Do you need some more statistics to persuade you? Between March 29 and April 4 of last year — just one week — mobile shopping apps in the United States saw 14.4 million downloads, a 20 percent increase from January. In June, 90% of consumers aged 25–35 stated they preferred to shop on their phones.

Mobile shopping is not only the way of the future; it is also what shoppers desire right now.

As a result, offer them what they desire. Attract mobile customers by improving your mobile site, whether it’s through integrated chat assistance, a quicker online purchase experience, or simply a mobile-friendly layout. Make a dedicated app to maximise your presence on the App Store and Google Play, and make sure your storefronts on third-party vendor sites and apps are as user-friendly as the desktop counterparts.

3. Treat customers as individuals rather than numbers.

According to the most recent State of Marketing report from Salesforce, 84 percent of customers believe that the experience a brand gives is just as important as the items or services it provides.

The digital age has made it far too easy to disregard the importance of personal interaction. Businesses now have unprecedented access to large audiences across various media. We often lose sight of the fact that each contact, inquiry, or sale is made by a real person.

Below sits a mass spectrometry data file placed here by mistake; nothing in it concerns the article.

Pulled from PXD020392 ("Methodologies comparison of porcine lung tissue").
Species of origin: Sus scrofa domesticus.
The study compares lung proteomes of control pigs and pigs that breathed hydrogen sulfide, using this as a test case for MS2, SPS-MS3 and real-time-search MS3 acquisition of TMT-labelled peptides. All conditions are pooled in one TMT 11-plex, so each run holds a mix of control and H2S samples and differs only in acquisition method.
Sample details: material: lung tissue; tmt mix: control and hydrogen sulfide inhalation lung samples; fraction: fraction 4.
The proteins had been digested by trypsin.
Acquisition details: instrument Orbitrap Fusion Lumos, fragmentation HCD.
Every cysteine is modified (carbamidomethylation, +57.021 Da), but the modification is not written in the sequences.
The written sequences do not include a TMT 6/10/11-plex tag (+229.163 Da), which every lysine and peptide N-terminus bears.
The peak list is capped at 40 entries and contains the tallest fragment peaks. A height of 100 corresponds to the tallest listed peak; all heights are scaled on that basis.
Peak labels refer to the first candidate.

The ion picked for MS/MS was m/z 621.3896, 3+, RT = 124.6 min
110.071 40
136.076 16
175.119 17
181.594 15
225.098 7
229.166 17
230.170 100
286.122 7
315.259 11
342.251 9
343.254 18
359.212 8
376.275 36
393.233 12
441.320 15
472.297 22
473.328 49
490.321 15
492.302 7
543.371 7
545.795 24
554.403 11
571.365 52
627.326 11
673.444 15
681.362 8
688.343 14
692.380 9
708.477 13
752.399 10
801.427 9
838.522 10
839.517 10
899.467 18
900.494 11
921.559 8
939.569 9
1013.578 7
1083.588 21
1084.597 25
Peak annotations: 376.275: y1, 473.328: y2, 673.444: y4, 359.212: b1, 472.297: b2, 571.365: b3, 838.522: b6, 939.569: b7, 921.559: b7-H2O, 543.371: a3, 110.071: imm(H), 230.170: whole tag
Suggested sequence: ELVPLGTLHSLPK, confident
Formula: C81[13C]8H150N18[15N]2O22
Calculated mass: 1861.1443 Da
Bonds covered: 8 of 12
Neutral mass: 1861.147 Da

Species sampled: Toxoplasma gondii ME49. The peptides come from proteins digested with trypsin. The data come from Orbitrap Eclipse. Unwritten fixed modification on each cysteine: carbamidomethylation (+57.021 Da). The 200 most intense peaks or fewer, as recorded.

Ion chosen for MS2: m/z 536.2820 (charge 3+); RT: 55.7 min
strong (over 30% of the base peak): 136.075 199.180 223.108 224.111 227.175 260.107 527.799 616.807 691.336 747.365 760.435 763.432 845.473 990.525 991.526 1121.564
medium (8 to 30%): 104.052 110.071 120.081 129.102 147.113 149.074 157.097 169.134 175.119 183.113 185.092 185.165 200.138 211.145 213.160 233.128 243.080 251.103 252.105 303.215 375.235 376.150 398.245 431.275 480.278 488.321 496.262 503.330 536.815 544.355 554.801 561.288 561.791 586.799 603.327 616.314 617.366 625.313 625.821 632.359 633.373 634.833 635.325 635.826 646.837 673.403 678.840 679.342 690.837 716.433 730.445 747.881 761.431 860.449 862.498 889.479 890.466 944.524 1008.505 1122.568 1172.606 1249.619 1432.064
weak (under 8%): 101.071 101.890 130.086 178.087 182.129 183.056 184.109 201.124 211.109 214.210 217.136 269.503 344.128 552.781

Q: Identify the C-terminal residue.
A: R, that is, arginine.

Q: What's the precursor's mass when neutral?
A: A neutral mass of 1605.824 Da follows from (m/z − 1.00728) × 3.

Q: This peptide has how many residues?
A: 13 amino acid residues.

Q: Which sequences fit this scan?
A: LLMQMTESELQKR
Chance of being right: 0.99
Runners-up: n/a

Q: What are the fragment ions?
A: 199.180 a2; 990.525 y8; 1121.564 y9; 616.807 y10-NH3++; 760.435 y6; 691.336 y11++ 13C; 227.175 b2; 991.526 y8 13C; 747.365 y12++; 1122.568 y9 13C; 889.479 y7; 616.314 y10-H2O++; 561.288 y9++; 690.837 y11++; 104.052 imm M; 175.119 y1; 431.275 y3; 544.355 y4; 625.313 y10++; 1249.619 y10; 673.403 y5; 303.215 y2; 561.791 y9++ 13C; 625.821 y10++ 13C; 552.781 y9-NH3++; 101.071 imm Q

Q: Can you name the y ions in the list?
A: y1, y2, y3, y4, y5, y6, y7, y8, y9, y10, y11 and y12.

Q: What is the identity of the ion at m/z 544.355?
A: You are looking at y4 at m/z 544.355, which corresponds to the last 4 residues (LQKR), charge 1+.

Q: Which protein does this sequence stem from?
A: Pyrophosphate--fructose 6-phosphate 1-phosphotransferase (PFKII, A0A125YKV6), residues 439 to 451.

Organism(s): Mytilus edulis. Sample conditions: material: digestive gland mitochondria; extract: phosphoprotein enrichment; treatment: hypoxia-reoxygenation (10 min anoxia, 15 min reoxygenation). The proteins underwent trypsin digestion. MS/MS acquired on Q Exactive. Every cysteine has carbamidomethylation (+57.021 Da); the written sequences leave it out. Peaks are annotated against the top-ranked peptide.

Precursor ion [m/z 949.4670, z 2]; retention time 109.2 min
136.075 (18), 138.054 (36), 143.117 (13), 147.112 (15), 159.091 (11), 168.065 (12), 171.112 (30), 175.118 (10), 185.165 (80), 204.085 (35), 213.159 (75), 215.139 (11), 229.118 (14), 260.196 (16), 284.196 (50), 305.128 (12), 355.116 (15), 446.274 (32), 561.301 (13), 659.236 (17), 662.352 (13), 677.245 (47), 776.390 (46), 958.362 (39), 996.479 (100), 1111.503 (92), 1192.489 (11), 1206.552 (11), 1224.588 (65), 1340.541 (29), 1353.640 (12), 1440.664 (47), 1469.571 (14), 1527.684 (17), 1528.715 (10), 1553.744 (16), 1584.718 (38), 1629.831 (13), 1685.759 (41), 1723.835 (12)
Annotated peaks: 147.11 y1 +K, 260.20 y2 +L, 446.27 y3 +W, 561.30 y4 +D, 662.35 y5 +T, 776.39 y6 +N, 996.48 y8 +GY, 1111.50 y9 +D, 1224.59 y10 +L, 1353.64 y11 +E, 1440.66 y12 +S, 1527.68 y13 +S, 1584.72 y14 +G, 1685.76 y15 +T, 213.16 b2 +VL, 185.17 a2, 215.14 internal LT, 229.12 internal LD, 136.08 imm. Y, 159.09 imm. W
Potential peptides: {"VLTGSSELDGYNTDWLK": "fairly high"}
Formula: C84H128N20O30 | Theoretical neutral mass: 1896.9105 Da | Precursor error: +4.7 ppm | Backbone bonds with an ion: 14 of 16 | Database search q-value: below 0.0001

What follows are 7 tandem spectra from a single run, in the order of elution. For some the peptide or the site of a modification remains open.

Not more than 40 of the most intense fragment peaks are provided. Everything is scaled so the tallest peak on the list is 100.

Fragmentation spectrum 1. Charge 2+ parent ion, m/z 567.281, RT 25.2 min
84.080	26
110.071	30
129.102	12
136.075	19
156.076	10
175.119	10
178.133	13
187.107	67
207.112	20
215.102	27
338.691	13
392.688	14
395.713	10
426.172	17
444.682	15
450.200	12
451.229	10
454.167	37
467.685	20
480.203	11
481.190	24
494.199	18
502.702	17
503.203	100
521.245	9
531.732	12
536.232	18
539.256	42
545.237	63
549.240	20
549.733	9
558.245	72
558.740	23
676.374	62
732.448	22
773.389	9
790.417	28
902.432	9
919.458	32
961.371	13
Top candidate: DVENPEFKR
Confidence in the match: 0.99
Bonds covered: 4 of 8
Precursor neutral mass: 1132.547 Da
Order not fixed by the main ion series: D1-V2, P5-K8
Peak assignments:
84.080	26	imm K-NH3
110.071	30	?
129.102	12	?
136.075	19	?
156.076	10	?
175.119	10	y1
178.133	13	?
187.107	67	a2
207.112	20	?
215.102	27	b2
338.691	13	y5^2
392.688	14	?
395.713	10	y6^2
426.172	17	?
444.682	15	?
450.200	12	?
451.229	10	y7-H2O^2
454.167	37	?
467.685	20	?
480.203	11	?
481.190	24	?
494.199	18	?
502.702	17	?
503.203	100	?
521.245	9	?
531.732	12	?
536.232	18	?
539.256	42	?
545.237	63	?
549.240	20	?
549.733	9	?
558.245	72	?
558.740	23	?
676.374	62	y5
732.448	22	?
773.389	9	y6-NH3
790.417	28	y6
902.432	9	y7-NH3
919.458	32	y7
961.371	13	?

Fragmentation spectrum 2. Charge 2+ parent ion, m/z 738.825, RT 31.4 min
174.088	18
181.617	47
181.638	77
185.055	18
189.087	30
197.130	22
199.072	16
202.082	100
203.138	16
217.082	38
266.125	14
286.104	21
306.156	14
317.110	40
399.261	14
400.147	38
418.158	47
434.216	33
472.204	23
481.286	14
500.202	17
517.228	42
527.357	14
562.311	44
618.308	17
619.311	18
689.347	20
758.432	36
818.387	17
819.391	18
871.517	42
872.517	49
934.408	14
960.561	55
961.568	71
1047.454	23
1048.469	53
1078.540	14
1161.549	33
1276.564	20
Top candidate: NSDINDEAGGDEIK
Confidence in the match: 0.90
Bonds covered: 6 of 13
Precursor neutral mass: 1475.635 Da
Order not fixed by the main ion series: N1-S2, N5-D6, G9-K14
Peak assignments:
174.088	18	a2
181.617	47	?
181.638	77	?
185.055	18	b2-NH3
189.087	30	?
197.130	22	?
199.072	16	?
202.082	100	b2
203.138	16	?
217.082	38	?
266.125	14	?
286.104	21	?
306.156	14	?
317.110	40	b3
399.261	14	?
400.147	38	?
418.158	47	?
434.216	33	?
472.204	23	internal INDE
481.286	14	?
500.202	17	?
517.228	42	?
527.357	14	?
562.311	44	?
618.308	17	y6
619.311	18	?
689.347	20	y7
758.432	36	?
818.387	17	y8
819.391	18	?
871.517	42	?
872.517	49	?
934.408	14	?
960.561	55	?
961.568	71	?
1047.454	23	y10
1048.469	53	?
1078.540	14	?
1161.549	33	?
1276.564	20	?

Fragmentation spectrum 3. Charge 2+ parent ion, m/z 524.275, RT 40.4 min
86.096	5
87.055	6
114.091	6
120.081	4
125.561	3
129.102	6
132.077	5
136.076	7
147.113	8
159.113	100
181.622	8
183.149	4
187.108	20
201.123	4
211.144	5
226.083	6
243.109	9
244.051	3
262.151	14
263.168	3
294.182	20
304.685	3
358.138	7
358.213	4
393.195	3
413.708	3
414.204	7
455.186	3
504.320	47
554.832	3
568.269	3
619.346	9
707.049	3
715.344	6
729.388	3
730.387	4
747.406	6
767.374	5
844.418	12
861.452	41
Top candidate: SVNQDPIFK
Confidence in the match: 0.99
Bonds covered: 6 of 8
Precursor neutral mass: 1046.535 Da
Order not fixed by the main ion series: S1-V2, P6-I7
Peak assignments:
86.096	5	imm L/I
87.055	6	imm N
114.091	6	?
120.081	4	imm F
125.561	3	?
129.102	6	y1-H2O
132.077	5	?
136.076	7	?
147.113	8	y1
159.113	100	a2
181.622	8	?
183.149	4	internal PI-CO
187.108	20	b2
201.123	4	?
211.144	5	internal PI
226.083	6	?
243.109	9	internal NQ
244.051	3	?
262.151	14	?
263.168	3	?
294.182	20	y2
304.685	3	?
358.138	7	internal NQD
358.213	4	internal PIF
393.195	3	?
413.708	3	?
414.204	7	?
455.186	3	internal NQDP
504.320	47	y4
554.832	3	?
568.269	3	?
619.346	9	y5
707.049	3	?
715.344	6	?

However, the necessity for quality one-on-one engagement has not diminished. According to studies, 89 percent of customers would take their company elsewhere if they experienced poor customer service.

Make an effort to engage with your customers on a human level. Make them feel heard and understood, and, most importantly, tell them that they are valued. Providing exceptional customer service to potential consumers draws them in; continuing to do so after a sale makes them feel appreciated – and, ultimately, keeps them coming back.

So, how do you go about making these important connections? Interact with your clients on social media, replying to any queries or issues they may have with a genuine desire to assist them. You may also set up Facebook or Instagram chat groups, Zoom calls, or live streaming to allow your customers to ask questions and put a human face to your company’s name.